How different this hour is from the classic seven minutes with a harried physician.
The local newspaper today reports that an international review of more than 29 studies involving some 18,000 patients has found acupuncture effective in relieving pain from chronic headaches, backaches, and arthritis. I’m sure the response of countless residents of Santa Fe is, “Well, duh!”
I’m fortunate to live in a city where alternative therapies abound, because I have become a great believer in their benefit in prevention. I also think that they can often effectively address disorders that might otherwise lead to the awful side effects of pharmaceuticals or complications from conventional treatment.
I expect that I’m more interested in medicine than most people, and I have always taken note in novels about historic healing techniques. It may interest you to know that a person with pneumonia may benefit from a pile of hot onions on the chest. I have a library of books that could be helpful in an emergency.
In fact, it is usually something like an emergency that opens the door to a new therapy, and my introduction to acupuncture resulted from sciatica. After hauling a heavy suitcase through the airport, I suffered chronic pain for more than a year. Yoga helped, and I had massage and chiropractic care, but the problem endured.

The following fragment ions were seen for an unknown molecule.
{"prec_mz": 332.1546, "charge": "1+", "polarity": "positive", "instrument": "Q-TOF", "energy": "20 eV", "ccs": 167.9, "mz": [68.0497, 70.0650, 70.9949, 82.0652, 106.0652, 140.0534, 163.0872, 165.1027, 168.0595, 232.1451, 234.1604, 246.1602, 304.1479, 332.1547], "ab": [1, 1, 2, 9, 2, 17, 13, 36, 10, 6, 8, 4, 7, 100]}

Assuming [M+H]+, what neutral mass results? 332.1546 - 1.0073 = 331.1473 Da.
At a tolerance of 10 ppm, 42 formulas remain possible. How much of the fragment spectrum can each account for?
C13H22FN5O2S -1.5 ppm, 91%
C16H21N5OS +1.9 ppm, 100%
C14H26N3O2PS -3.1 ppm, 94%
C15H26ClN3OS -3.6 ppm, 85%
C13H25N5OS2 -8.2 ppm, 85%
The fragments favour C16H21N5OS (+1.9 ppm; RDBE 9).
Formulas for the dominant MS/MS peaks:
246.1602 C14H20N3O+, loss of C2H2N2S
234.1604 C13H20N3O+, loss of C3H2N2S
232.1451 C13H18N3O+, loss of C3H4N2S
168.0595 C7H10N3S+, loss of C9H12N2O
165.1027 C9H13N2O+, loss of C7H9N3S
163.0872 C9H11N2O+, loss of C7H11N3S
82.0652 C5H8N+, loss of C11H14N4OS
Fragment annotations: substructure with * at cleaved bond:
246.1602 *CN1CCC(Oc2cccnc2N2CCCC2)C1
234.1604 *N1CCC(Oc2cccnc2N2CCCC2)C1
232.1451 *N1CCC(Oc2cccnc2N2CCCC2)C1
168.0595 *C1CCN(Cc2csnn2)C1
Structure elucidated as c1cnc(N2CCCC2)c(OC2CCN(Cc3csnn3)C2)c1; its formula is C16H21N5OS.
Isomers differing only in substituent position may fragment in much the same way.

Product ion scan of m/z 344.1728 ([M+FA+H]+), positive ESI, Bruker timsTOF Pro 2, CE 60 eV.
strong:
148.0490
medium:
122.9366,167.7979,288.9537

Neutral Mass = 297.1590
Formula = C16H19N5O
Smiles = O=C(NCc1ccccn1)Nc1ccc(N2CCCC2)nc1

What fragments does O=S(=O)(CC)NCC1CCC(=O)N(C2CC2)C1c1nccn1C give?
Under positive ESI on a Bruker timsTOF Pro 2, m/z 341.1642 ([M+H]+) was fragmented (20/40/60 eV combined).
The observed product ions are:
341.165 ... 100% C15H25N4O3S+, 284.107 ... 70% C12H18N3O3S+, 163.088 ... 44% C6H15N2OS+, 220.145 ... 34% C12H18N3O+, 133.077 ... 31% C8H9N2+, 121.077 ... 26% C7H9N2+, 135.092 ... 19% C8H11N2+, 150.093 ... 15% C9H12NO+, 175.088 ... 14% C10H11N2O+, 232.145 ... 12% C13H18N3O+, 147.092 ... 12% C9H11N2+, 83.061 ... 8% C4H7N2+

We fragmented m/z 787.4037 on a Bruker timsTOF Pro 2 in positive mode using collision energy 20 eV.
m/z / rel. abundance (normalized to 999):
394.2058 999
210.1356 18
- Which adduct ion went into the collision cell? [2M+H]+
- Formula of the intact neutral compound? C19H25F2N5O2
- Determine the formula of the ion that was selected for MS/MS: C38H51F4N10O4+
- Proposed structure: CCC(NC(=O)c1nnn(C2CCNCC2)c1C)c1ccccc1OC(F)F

I was living in Virginia at the time, and help came from a Chinese Doctor of Oriental Medicine (DOM) in Rockville, Maryland. I was referred to Dr. Chan by a man who had suffered for decades with intermittent and disabling back pain from an early injury. Muscle relaxants and bed rest sometimes helped, but during the last episode and after visiting multiple practitioners including an orthopedic surgeon to no avail, he finally hobbled off to see Dr. Chan.
The morning after treatment, Dr. Chan called to ask how he was doing. Richard responded that his back felt better, but now his hip hurt. Dr. Chan’s response was, “Good. If I can move it, I can fix it.” A number of treatments ensued, and Richard never suffered again.
Dr. Chan had trained in China from about the age of seven, he said, and he was clearly a master. I felt much better 24 hours after the first treatment, and after a total of seven, I too was completely clear and for good.
In Santa Fe, I have for years regularly seen Barbara Higgins, DOM. At the outset of an appointment, we sit for some time talking about what’s going on in my body and what’s going on in my life that could be pertinent. The issue is usually related to pain from an injury—I’m accident prone—fatigue, or stress. Once the interview is over the treatment begins, and then I rest on the table under a silk scarf listening to beautiful music.
The experience is always profoundly pleasant and nurturing. The benefit is often immediate and remarkable, or it may be sustaining over time. How different this hour is from the classic seven minutes with a harried physician.
Acupuncture isn’t appropriate for every problem, of course, but I’ve often been amazed at how resistant people can be to trying it. In exasperation, I sometimes think, “OK, go ahead and suffer.” I guess I could give it one more shot, though, as follows: “Remember that your mind is like a parachute. It has to open to work.”